Surf Fishing for Beginning Angler

Surf fishing is probably the easiest type of saltwater fishing on the Outer Banks.

It can be as easy as just grabbing a rod, some fresh bait and starting catching fish. Of course there is a little more than that but really not that much more. So that’s why so many new anglers try this activity.

So let’s get started. First, anglers who plan to fish on the surf will need a saltwater fishing license. Short or long term licenses are available either online or at a local tackle shop. And while you are at the tackle shop, new anglers should pick up a copy of the rules and bag and creel limits.

The tackle shop can then advise of the best gear, baits, locations, tides and the best times of the day. Of course, most anglers fish when and where they can. New anglers should focus on fishing in the mornings and evenings when there are less swimmers. Fish tend to feed more aggressively during those hours.

Now armed with the correct gear and bait, the next thing is finding the best place on the surf. During your visit at the tackle shop, hopefully they provided a little advice on finding fish and reading the water. And as a newcomer, it can be a little confusing and occasionally frustrating because all the water appears the same. But with a steady eye, the new angler will be able to see slight changes in the waves, current and colors.

When reading the water, look for something different. A slough runs parallel with the surf. Moving water creates holes, points and rip currents. Another important key is look at the waves as they break on the shore. Look for piles of gravel, shells and small rocks. This indicates a steep drop off. Fish feed in these areas.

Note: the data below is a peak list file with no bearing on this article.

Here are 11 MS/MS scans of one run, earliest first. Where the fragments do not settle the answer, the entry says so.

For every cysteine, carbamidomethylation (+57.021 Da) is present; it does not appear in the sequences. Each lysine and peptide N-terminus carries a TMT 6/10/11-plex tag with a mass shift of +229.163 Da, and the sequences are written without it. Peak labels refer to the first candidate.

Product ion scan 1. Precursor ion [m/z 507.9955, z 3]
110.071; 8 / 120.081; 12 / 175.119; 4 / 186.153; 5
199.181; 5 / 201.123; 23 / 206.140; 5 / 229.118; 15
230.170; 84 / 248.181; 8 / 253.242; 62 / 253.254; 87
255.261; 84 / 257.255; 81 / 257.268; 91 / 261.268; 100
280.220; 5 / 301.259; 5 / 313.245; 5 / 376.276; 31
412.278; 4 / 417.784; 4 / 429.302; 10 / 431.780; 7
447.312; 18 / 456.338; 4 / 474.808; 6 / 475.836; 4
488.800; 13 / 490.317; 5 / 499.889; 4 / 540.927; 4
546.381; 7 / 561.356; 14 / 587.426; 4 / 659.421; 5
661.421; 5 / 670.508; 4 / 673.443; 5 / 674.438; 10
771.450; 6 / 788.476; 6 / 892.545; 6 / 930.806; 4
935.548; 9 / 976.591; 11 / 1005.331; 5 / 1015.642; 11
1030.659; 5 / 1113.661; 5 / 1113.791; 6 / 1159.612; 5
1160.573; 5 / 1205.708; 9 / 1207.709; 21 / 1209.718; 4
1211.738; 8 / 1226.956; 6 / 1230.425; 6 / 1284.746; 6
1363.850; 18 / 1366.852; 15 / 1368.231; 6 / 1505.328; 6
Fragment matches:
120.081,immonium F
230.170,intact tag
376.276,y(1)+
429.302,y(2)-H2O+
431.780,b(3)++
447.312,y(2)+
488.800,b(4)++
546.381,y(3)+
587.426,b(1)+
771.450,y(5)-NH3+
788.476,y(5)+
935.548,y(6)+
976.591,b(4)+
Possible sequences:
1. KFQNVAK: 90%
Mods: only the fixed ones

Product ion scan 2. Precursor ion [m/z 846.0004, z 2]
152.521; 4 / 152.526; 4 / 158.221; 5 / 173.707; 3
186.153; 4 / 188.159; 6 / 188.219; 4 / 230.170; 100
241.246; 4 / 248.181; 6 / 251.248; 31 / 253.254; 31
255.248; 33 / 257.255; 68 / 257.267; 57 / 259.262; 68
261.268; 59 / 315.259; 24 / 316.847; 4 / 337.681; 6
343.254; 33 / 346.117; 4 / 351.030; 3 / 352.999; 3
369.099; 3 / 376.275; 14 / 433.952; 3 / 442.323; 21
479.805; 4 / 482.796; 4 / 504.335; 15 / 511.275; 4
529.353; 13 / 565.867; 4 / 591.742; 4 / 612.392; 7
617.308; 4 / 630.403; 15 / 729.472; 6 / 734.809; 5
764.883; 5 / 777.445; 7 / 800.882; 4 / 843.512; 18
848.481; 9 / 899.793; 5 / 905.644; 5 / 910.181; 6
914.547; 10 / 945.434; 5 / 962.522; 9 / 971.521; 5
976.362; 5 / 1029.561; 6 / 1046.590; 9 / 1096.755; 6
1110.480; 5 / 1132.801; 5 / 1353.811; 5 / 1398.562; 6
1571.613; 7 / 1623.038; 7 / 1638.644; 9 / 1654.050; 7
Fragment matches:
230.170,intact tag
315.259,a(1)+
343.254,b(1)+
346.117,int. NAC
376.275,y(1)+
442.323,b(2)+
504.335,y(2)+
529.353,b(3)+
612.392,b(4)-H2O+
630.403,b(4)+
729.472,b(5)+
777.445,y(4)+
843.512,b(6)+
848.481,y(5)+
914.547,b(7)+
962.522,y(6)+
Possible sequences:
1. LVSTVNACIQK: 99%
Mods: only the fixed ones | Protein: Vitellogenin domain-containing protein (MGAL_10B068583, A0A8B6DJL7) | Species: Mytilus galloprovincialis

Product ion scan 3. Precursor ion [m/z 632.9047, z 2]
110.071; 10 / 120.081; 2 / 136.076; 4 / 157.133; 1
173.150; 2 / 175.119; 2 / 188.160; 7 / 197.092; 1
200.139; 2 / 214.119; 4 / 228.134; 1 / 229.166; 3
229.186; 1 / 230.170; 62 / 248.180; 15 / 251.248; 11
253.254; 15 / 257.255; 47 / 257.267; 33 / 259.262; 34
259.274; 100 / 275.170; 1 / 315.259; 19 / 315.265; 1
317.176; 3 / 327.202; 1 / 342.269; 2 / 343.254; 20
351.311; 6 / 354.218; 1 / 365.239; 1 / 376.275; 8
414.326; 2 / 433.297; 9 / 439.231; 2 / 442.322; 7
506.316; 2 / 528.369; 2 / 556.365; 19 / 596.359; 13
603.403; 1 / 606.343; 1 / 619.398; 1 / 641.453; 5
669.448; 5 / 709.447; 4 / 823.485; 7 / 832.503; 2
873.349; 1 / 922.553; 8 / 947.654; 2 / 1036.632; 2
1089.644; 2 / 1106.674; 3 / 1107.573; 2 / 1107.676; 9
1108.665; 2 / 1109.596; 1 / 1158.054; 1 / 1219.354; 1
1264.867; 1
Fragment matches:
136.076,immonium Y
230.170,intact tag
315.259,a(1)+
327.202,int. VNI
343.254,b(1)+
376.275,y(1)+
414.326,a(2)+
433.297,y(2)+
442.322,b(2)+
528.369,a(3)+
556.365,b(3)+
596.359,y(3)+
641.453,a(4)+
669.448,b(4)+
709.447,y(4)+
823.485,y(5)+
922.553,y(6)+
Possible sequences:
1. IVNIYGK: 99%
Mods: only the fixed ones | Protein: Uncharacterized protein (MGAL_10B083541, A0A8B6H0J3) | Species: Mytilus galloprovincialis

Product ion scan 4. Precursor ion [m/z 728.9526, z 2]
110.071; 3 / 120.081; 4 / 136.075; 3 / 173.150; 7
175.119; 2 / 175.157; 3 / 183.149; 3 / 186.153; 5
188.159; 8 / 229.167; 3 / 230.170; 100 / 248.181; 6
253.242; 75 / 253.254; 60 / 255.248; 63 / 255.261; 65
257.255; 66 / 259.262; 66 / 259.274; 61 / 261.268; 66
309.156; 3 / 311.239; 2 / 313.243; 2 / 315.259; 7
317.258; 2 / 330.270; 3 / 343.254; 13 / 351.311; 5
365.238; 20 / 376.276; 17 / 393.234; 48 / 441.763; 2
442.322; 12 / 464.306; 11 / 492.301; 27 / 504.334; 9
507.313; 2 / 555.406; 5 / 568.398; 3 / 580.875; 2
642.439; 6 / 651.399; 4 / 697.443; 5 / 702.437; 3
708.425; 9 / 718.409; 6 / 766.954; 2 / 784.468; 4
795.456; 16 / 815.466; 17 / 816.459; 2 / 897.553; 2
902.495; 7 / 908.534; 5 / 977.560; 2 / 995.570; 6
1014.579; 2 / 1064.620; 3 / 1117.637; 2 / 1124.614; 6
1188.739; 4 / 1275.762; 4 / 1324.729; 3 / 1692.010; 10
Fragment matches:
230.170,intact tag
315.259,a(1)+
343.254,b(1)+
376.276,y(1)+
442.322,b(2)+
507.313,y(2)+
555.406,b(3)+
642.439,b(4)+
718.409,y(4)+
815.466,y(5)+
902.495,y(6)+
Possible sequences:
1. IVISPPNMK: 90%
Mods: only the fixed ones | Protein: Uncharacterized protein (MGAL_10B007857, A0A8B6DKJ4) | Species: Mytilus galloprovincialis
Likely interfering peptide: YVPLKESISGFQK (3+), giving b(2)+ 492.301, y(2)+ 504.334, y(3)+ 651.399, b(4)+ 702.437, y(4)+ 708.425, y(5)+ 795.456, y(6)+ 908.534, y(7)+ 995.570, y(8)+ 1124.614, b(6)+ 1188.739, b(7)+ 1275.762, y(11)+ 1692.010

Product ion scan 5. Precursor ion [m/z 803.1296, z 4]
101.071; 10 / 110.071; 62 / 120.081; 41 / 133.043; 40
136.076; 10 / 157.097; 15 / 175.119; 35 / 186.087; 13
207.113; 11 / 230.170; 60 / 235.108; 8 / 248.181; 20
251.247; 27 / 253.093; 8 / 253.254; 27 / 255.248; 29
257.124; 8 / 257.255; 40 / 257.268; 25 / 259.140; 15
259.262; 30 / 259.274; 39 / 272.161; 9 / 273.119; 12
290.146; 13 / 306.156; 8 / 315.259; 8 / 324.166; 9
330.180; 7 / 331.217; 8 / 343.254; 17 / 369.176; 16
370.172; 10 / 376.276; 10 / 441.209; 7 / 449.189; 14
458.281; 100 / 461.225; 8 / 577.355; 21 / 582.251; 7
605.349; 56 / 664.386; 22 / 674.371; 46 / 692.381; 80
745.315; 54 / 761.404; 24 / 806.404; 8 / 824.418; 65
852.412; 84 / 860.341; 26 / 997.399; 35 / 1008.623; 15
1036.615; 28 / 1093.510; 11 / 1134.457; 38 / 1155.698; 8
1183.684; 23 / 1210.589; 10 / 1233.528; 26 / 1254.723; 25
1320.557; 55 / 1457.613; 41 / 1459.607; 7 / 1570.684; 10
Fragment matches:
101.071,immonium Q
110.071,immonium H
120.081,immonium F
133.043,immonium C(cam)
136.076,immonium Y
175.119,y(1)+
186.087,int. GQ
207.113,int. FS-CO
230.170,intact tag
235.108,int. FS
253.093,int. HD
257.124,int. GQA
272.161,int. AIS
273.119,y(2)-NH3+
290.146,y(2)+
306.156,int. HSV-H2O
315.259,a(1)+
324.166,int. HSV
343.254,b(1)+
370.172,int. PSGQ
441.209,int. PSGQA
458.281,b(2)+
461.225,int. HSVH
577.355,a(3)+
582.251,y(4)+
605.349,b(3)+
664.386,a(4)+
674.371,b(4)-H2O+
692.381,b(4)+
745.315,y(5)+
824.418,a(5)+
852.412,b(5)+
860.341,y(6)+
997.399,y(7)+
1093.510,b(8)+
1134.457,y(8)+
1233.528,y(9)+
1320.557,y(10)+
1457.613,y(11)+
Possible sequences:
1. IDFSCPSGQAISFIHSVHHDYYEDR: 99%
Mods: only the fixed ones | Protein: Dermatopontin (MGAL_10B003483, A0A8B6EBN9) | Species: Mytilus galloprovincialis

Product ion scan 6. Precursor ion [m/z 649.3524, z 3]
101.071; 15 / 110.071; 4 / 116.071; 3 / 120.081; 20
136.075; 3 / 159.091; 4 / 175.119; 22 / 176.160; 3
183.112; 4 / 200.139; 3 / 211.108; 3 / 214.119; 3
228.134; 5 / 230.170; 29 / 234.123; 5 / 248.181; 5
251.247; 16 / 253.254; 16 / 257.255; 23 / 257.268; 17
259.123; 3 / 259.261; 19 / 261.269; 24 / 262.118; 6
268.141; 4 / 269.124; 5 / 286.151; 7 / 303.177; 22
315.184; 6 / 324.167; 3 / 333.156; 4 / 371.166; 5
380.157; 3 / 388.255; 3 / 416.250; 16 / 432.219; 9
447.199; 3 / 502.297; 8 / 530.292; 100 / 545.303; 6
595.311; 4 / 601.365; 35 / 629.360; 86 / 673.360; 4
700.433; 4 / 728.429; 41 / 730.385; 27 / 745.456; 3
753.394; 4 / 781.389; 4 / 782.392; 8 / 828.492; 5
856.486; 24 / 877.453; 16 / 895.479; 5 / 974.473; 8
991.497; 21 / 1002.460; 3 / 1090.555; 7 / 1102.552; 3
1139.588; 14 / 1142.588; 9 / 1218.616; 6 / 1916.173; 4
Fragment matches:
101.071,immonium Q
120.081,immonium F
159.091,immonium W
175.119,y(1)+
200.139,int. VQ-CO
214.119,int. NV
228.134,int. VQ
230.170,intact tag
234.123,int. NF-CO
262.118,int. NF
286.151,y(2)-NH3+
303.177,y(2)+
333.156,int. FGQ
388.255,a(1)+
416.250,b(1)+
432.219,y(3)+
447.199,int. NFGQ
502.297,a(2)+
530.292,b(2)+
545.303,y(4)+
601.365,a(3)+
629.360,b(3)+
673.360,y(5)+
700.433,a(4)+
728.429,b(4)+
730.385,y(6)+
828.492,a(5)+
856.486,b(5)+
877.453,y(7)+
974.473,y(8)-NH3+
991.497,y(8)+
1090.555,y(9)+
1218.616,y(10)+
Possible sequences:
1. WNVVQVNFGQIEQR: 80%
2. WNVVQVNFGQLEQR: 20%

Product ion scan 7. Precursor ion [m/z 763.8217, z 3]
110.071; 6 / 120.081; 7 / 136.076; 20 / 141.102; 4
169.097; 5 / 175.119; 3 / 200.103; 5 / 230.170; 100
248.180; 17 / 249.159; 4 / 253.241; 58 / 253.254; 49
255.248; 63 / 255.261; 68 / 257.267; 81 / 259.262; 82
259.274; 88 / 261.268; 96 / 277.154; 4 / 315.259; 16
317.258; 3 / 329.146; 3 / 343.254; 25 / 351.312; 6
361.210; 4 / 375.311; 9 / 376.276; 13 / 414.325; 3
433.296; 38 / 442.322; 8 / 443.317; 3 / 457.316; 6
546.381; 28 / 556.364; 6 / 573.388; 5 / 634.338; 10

So here are three keys that each new angler should focus on for a successful outing.

First, fresh bait catches more fish. Use shrimp, small mole crabs or artificial fish bites. Blood worms are great but expensive, so stick with more practical baits. Remember,fresh bait spoils quickly so keep your bait out of the sun and preferably in a cooler. 

Rule of thumb is ninety percent of the fish you catch on the surf will be within fifteen yards from your feet. So cast close in. Allow your bait to move in the current. Check your bait frequently. 

And finally move. If you aren’t feeling bites within several minutes, move parallel along the beach. The surf bottom has many different configurations. Fish will seek food or protection in an area they find food and safety. Easy to find it you look closely.

Retrieving a fish should be methodical. When you feel a nibble or bite, and the fish begins to take your line, just raise your rod tip and reel slowly. Never jerk the rod. Jerking pulls the bait and hook away from the fish. Many new anglers get excited with a bite and will miss the catch when retrieve too fast.

Use the waves to help retrieve and bring the fish to the beach. The fish will be trying to escape by swimming straight away. Keeping the line tight, reel slowly when the fish isn’t taking line. Steady pressure keeps the fish hooked. 

The incoming waves will help with your retrieve and push the fish up on the surf. Be patient and use the waves to your advantage.

Once you have brought the fish ashore, remove the hook carefully, take a picture quickly and if you aren’t planning to harvest it, release it back into the water.

Well, there you go. See how easy that was. 

In a future article, we will discuss in detail where and when to fish and how to read the water. 

Until next time – Tightlines – Capt. Tony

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